The Coast Survey made the next map of Elliott Bay – its shoreline and hydrography – in 1854. [21]  Seattle was then two years old and for an appropriate name Wilkes quartermaster Piner has been dropped for the Chief.  Mostly likely after Wilkes sailed away no one ever referred to the point again as Piners except perhaps Piner himself.  (Although Piner will still be remembered by Point Piner on Vashon Island, also named for him.)  It is unlikely that the first settlers who came over from Alki Point in 1852 knew they were landing at Piners Point.  They first proposed to call their fledgling community Duwamps (which was something like the pronunciation of the name for the local indigenes).  One who stoon joined them, Doc. Maynard, persuaded the others, the Denny, Boren and Bell families, to trade the name of the tribe for that of its headman.  Since it was never easy for Euro-Americans to wrap their embouchure around Lushootseed pronunciations (similar in difficulty to learning French as an adult) early on Seattle received a variety of spellings and pronunciations, and there is still an earnest but perhaps too sincere minority that thinks the city’s name should be changed to Sealth.

In the 1854 map, a sandbar that extends roughly in line with Main Street convincingly traps the salt marsh behind the peninsula.  The opening was near where the Second Avenue Extension now crosses Main Street – perhaps a few yards south of Main.  As noted above, in 1873 the city’s first gas works were built both on land at Jackson Street between 4th and 5th Avenues (Then 5th and 6th respectively) and over the salt water “Gas Cove” on a short pier that extended south from the shoreline.  By its real estate designation the gas plant cut through the north end of the Maynard Addition’s block 27.  Probably assuming too much about the U.S. Land Office’s interest in the shallow tidelands, much of Maynard’s town plat was drawn across the tideflats south of King Street. [22]  (A dappling of structures is also featured on the Coast Survey map although the cartographers have restrained themselves from marking the streets and it is difficult to know how accurate a representation it is of the structures that made up the young village, although there does seem to be some correlation to the Phelps map made four years later.) For comparison a detail of the ca. 1875 topographical map is included. [23]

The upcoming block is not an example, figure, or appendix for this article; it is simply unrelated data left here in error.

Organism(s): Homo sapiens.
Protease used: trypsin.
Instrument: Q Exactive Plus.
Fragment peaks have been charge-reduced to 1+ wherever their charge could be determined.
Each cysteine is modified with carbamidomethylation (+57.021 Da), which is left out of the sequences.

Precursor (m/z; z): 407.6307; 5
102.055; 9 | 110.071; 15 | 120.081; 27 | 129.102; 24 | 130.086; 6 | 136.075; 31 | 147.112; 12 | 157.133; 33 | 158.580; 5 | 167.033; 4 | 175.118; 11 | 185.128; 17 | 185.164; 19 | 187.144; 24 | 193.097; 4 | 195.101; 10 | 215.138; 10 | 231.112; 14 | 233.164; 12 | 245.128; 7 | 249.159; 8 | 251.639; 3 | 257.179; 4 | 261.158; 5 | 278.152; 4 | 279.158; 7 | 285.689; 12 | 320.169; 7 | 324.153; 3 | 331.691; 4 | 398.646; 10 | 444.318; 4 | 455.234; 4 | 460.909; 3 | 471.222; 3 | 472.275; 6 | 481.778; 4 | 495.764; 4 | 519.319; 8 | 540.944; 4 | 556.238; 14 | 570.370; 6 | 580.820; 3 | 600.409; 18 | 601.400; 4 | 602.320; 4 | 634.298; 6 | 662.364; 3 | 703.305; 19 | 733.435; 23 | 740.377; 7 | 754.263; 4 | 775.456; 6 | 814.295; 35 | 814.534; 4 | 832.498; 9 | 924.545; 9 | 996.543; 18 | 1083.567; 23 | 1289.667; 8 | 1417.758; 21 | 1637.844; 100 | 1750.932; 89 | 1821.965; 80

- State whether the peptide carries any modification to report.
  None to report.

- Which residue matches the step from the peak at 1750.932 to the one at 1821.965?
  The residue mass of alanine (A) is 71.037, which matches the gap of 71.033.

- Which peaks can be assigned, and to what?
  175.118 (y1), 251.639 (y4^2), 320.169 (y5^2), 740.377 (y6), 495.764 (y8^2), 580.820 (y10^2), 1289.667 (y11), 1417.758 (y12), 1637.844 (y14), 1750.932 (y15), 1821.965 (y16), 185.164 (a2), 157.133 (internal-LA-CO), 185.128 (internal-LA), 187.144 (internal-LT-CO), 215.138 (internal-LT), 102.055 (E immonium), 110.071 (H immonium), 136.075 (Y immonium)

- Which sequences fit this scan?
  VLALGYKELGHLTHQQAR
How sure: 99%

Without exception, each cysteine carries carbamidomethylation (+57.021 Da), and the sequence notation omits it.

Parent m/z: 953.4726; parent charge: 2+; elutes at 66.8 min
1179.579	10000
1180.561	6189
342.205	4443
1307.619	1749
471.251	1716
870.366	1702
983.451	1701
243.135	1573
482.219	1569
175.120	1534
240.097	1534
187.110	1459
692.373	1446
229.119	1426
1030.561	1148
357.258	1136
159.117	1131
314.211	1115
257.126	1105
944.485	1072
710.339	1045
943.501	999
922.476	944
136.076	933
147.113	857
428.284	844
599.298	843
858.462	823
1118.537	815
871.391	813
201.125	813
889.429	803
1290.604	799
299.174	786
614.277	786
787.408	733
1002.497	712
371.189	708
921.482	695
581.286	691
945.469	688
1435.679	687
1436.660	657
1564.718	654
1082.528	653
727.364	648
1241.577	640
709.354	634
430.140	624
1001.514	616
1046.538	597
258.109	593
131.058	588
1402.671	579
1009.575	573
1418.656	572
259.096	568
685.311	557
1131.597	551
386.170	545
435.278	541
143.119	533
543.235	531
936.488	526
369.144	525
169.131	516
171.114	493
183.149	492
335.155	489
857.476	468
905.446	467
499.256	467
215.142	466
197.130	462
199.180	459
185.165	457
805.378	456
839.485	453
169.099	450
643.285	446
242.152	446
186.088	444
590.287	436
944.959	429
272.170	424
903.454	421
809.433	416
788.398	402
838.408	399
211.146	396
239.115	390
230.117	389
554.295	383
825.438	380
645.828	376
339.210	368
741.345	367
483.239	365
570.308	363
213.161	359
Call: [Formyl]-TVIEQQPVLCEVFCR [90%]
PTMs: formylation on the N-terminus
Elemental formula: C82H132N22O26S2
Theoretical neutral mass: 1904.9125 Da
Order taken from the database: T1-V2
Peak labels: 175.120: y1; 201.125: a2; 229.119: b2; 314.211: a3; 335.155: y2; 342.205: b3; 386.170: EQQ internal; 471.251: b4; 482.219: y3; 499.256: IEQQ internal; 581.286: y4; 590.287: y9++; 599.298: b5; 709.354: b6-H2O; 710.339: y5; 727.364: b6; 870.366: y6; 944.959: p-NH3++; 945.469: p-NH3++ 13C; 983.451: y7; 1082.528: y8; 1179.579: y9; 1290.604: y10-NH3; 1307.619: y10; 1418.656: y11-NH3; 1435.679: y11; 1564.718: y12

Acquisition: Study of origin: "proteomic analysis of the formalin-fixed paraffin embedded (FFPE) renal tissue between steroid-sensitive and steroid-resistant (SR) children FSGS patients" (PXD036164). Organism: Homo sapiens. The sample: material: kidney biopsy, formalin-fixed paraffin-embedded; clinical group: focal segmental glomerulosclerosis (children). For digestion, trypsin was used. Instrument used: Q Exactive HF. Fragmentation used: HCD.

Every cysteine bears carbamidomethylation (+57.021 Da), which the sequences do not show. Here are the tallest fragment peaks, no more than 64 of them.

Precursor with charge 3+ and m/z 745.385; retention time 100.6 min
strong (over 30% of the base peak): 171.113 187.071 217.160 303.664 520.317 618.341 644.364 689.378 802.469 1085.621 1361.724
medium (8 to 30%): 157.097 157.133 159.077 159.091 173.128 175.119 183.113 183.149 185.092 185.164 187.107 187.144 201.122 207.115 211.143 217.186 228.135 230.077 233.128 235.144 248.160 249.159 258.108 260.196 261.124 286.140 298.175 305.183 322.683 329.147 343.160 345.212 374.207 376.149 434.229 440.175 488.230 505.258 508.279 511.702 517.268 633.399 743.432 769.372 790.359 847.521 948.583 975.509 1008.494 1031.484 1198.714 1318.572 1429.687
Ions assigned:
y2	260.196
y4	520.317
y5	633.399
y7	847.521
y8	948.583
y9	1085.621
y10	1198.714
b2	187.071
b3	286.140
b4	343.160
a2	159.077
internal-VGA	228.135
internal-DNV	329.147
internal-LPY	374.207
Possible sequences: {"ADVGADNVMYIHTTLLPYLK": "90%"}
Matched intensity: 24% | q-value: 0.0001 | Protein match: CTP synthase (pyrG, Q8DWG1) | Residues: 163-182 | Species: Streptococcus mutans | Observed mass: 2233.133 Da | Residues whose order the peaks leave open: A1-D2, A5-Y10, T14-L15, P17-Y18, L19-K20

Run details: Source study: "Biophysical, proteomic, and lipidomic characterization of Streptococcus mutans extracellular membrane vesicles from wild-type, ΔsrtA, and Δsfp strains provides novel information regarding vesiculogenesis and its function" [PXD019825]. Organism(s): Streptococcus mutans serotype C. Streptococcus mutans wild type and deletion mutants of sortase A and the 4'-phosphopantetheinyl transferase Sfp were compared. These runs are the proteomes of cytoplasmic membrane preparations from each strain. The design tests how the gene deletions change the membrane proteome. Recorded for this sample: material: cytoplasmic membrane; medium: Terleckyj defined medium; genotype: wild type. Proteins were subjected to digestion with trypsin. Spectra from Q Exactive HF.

A comparison of the soundings in the 1841 and 1854 maps shows similar depths and we may imagine that Bell and Denny would have liked to have had Wilkes’ map in hand when they explored this shore in the winter of 1852, taking their own readings with a weighted clothesline.  They found, we know, relatively deep water close to shore that at high tide would allow boats with even the lesser ocean-going draughts to bump up close to a short dock or a removable off-shore gangplank or float and do their business without having to first transfer every item to a smaller vessel.  The deepest soundings were between the future Union and Lenora Streets – as we might expect below Denny Hill.  As noted above this is part of the waterfront along which the Port of Seattle, following the Second World War, proposed to build long parallel docks to handle the bigger ships because the water was too deep near to shore to construct longer finger piers than the ones then already in place.  The position of Yesler’s wharf was a compromise between the deep and the shallow.  With his mill operation, Yesler was also able to extend and protect his wharf with his own manufactured waste.

1874-75 Federal Survey Introduced

When the federal surveyors returned again in the mid 1870s they were considerably more ambitious.  With their hydrographic soundings they continued on shore to survey elevations and charted topographic lines that reached a few blocks into the city.  They also included in their map the grid of Seattle streets although they chose to hesitantly delineate only with dashes the streets that ran through the tide marsh.  And the map also details the city’s few docks; most notably Yesler’s and the Seattle Coal and Transportation Company coal wharf off of Pike Street.  The full map reveals much more, including the route of the narrow gauged coal railway as it moves east on Pike Street to take a turn towards the south end of Lake Union along what must be either directly on the future line (after 1906) of Westlake Avenue or within a few feet of it.  The nearly new Gas Works (a direct predecessor to the one on Lake Union) is also shown in the map. [24]    [7]


1856 Phelps Map & Sketch